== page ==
EU Proposes Data Governance Act – A GDPR Framework for Industrial and Government Data

The EU General Data Protection Regulation (GDPR) gave EU citizens new rights over their personal data. It has now been 2 years and 6 months since the GDPR took effect and compliance became mandatory. Now the EU’s Executive Commission has proposed new rules –The Data Governance Act – covering the handling of industrial and government data.

In effect, the proposed rules will introduce a similar regulatory framework to the GDPR for industrial and government data and will give EU citizens further rights over their personal data.

“The proposal is the first of a set of measures announced in the 2020 European strategy for data. The instrument aims to foster the availability of data for use by increasing trust in data intermediaries and by strengthening data-sharing mechanisms across the EU,” said the Executive Commission.

The types of data covered by the proposed legislation is not normally available due to intellectual property rights of the holders of the data, commercial confidentiality and privacy rights, but the EU believes that the sharing of some of that data could have benefits to society as a whole and may help to boost the economy.

A framework similar to the GDPR would be introduced to ensure confidentiality and anonymity, and a single data marketplace would be created for countries of the European Union that facilitates data sharing and gives businesses and government entities the confidence to engage in data sharing for the common good.

There are several goals that the EU hopes to achieve, but one of the main aims is to drive innovation in areas such as healthcare and climate change. If pertinent data is shared with researchers and private companies, it could lead to major advances that would otherwise take years.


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The new legislation is also likely to help the EU counter the dominance of the large U.S. and Chinese tech companies and is, as the EU calls it, an attempt at achieving digital sovereignty. Currently companies such as Google and Facebook collect vast quantities of user data and consent is provided to those companies to collect and use that data in exchange for providing a host of free services. Under the proposed new rules, individuals could choose to share their data with EU companies and government agencies. One example would be the sharing of healthcare data to help advance research by EU companies, or to provide personal data in exchange for the use of a free service, or even to be paid a fee for providing data if no free service is offered.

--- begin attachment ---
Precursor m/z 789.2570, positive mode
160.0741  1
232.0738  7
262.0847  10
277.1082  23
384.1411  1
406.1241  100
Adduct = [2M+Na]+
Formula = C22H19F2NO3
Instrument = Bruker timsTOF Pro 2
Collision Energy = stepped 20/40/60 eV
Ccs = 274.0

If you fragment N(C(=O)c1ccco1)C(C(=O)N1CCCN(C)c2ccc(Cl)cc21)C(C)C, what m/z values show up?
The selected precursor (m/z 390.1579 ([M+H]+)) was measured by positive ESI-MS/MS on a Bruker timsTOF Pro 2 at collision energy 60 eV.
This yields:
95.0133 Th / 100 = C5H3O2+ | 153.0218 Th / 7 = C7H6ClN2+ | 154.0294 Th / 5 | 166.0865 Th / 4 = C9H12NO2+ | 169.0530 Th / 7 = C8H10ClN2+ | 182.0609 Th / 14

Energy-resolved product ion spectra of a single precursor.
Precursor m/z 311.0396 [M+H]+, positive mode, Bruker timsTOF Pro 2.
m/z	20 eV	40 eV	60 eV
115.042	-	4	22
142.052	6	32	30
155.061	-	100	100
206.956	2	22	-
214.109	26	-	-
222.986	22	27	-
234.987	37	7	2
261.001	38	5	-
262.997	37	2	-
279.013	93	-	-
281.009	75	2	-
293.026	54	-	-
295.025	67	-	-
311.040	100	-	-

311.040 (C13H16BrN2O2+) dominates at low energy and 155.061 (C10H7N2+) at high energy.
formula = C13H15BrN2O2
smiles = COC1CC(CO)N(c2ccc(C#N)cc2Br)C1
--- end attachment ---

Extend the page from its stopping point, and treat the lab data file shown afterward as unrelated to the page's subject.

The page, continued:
Rather than handling over control of data to a company, data could be sent through a central repository that is handled and managed by a neutral and trustworthy body that acts as a broker for pools of data. Individual citizens would have rights over their data, as under the GDPR, and could choose who has access to their data and how their “personal data spaces” would be used.

The Data Governance Act will create a framework that could act as an alternate model to the data practices of the big tech companies and could pave the way to the EU becoming the number 1 data continent.

The EU’s Executive Vice President Margrethe Vestager also explained that there is an ever-growing role of industrial data in our economy, and what Europe needs is an open, but sovereign, Single Market for Data.